Pets, Plants, and Computer Vision

Perler Bead Project

July 2nd, 2012 | Posted by admin in code | computer vision | domestic life | Fun! | Uncategorized

So I had to run to Jo-Ann fabric for a few odds and ends. My Mom gave me a couple of 50% off coupons and on a whim I purchased some perler beads and a tray for about $10. Perler beads are this kids craft where you patiently place little plastic beads on tray and then fuse them using an iron to create various toys. I am pretty sure that the beads themselves are just a ruse by the vacuum cleaner companies to sell more powerful vacuums.

Perler Beads

Perler Bead Set

I wanted to see if I could use SimpleCV to map images to  pearler bead colors to create little coasters from my photos. I took the beads and created a square calibration grid so I could pull out the colors. I then quantized the image to a palette and saved the results.

This is what the calibration grid looks like when I quantize it to have 16 colors (note that this result is not repeatable because of the k-means calculation’s initial conditions).

To test my approach I used an input image (in this case Lena), pixelized the image to match the perler bead grid, and then re-applied the quantization to the pixelized image. The results are not that great.

Image pipeline, input, pixelized image (17×17 block size), and quantized result.

There are about five colors in the output image and it seems to lose a lot of its information. I did some digging and found that two things seem to be going on. First, the quantization step seems to have some bad initial conditions. This is to say that I take the image and try to cluster the colors in it into 16 groups using k-means. If the algorithm starts with a bad initial condition a lot of the clusters “run into one another” and I end up with less than 16 color groups. The other problem is subtler and has to do with image dithering. I anticipated that this might be a problem because gif images also use a quantized color palette (for gifs it is 256 colors) to compress the image size. Back in the old days of the web you would use a technique called dithering as part of your gif compression algorithms to make photographs look more realistic. Generally dithering is used to lessen the effect of quantization error around gradients. To illustrate this I found an image on wikipedia with a lot of colors and color gradients, here is what would come out of the naive SimpleCV quantization (top is input, bottom is output using img.palettize(bins=256)):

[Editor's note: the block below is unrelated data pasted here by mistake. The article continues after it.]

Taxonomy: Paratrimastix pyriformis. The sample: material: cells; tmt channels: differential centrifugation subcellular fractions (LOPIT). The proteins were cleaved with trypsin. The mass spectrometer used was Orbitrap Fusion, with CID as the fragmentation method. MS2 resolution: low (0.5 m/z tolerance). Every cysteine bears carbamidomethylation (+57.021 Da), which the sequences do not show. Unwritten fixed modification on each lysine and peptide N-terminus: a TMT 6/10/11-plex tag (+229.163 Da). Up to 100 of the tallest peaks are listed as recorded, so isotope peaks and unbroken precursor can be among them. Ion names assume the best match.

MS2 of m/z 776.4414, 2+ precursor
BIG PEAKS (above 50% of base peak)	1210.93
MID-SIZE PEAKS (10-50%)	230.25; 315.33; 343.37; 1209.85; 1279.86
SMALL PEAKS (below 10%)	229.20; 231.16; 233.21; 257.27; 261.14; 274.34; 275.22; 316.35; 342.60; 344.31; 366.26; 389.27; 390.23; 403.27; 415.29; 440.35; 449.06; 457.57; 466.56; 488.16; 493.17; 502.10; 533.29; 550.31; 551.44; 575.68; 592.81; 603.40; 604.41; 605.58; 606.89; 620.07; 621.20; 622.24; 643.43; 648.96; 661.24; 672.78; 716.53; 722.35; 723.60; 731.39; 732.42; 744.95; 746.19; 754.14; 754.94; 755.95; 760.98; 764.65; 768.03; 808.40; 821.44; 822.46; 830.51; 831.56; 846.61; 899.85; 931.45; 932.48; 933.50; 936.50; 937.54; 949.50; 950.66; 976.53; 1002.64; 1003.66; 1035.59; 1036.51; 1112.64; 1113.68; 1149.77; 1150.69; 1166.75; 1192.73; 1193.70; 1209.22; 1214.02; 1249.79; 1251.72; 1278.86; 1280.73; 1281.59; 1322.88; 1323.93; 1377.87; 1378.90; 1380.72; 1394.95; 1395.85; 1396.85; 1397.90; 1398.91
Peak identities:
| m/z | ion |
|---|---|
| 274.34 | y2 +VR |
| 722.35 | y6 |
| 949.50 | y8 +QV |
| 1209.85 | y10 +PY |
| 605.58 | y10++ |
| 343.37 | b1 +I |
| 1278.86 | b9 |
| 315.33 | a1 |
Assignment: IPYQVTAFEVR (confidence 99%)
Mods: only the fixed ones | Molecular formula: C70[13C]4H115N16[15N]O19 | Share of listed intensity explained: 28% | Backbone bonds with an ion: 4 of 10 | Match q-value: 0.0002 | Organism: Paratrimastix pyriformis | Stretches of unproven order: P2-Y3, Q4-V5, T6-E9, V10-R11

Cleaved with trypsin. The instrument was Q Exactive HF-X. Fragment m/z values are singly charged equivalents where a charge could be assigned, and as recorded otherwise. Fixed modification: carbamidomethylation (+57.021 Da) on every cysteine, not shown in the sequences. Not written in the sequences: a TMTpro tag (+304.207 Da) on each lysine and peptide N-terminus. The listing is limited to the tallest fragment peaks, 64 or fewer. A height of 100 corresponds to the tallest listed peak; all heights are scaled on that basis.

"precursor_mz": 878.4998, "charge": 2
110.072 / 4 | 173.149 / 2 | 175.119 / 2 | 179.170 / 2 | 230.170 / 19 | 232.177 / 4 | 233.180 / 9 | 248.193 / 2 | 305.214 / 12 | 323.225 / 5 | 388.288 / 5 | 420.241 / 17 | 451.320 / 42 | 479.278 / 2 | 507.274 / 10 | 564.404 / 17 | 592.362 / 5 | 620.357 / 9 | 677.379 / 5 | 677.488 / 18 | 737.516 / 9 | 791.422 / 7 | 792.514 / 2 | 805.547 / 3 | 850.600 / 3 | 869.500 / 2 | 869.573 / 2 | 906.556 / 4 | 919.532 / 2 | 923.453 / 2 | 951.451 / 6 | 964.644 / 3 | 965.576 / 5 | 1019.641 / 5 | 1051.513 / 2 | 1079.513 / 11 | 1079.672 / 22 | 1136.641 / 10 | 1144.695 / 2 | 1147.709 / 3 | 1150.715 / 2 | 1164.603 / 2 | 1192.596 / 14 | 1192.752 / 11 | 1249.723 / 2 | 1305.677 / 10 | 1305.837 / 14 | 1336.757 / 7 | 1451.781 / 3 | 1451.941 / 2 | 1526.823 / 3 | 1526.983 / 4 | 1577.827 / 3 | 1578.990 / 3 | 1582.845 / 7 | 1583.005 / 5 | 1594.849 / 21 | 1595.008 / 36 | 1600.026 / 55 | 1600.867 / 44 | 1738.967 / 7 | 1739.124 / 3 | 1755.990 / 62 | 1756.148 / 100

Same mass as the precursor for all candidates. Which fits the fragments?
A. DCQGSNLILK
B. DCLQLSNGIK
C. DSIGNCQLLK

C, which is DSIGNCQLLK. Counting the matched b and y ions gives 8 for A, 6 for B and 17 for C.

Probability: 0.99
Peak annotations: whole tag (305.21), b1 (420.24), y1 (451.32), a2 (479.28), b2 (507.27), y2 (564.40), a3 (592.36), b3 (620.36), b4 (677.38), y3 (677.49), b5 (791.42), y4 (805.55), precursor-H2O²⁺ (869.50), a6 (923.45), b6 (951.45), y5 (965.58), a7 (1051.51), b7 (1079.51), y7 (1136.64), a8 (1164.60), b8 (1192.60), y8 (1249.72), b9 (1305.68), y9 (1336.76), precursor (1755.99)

Quantization makes things look weird. The top is the input image and the bottom is the image quantized to only have 256 colors (just like a normal GIF image).

Now here is the same result using ImageMagick with GIF dithering turned on (specifically the command: convert test.jpg -dither Riemersma -colors 256 test.gif).

Still 256 colors, but the dithering makes the gradients around the lights less apparent.

As you can see the dithered images look way better. The effect seems to hold even when I shrink the number of colors down to 16 but still use dithering. In the two images below the top is the output from SimpleCV quantizing to 16 colors, while the bottom is ImageMagick result with added dithering (note that there may be some re-compression artifacts from when I saved the image).

Top is SimpleCV’s output when I quantize the image to have 16 colors, while the bottom image is ImageMagicks results with 16 colors and dithering.

Hopefully in the next week or two I can read up on dithering algorithms and see if I can’t add a few to SimpleCV.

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